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You do advertise that, for a price, you are available to testify, correct?
You advertise yourself as an expert for hire, is that correct?
You promote yourself as an expert witness by using a website?
You are represented by an expert witness referral agency that obtains work for you
through advertising, emails, sponsorships, and bulk mail solicitations, is that correct?
How do you promote your expert witness practice?
Is this a copy of the ad you use to promote your expert witness business
inTrial magazine?
Do you solicit expert witness work from both plaintiffs and defendants?
You are here as an advocate for the plaintiff, correct?
What do you think your purpose and function are in this case?
Do you think the party that retained you should prevail?
At trial you will try and persuade the jury, correct?
Are you trying to help retaining counsel win the case?
Should the jury be suspicious of expert witnesses who offer diametrically opposed
You have testified in 38 different states as an expert witness. Is that correct?
You spend 100% of your professional time consulting with attorneys and working on
lawsuits, correct?
You are a professional expert witness, correct?
Do you enjoy being an expert witness?
Do you think the defendant in this case should prevail?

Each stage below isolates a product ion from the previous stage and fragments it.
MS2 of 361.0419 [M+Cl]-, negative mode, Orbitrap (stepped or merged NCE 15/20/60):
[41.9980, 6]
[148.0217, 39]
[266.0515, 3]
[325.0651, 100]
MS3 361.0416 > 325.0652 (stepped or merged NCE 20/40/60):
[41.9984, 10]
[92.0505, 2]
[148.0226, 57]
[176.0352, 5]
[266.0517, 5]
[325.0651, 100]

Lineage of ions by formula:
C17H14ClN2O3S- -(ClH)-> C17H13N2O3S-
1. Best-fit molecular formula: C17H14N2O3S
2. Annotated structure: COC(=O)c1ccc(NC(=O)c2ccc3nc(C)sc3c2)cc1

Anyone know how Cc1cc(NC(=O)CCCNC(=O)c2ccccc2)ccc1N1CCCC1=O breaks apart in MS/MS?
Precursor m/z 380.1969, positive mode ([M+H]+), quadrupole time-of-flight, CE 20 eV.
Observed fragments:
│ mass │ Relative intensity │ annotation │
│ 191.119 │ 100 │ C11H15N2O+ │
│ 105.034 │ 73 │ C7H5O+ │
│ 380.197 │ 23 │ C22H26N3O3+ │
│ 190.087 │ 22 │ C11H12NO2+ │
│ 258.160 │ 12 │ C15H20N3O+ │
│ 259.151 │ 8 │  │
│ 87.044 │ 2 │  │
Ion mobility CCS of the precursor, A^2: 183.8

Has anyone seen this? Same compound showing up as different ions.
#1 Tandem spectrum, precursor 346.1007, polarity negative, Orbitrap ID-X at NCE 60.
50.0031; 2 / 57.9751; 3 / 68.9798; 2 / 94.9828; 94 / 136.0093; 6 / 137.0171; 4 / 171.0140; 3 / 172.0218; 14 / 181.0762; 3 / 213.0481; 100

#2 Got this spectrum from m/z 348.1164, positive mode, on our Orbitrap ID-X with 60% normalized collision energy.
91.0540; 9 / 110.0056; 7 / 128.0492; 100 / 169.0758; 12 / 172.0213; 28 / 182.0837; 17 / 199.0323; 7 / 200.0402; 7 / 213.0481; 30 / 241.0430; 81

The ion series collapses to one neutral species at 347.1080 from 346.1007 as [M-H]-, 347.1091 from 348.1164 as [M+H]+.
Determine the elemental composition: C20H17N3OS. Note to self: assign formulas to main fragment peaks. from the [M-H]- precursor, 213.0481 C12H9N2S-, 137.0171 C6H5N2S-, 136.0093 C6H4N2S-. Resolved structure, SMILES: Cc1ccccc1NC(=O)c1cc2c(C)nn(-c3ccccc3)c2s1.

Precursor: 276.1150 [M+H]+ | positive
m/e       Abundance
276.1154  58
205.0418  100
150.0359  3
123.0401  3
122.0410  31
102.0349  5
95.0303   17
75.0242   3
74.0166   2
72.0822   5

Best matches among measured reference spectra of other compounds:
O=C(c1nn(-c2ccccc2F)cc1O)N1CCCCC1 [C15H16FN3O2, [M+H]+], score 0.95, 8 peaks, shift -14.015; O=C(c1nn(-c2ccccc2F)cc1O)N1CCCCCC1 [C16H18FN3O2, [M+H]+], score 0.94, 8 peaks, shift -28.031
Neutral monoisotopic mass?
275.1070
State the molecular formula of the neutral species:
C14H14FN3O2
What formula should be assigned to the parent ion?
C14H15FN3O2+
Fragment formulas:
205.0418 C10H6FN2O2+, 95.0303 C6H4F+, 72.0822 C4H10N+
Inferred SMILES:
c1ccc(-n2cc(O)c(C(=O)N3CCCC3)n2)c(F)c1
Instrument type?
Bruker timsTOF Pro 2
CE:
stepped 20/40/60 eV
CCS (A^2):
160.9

Are some lies permissible in your own personal code of conduct?
Did you assist retaining counsel in preparing his case?
What did you do to prepare for your testimony here today?
When was the last time you lost a case?
Are you aware that you are under oath and that your responses will in essence become
part of your permanent record that can be brought up in all future cases that you testify in?
Would you like your side to win this case?
Whom do you represent?
What are all the assumptions you made in the case?
If the factual assumptions you based your opinion on were incorrect, would you change
your opinion?
If the assumptions on which your opinion is based were to change, could that change
your opinion?
If you were to assume the examinee lied to you, would that change your opinion?
Did you verify the facts provided to you by Attorney Smith?
Your opinion is based on the assumption that the road was dry, correct?
You would agree with me that there are circumstances in which employees who are
under the influence of alcohol or intoxicating substances have poor judgment in terms of
the safety that they use on a work site?
What assumptions did you make in reviewing the records in this case?
Do you know why counsel hired an expert witness who lives 1,500 miles from here to
testify in this case?
Authoritative Texts
What are the reliable texts in this field?
What are the authoritative textbooks in this area?
Do you consider the latest edition of the Diagnostic and Statistical Manual of Mental
Disorders to be authoritative?
Do you consider any text authoritative in the field of the evaluation of permanent
You stated that your opinion was supported by the literature. What literature are you
referring to?
Which journals are the most authoritative in this area?
You testify mostly for plaintiffs, do you not?
Have you ever lied?
You testify for the party that pays you, correct?
In all of the other forklift cases in which you have testified, you have always blamed the
operator for the accident, correct?
Why didnt you report your findings of an unreasonably dangerous product to the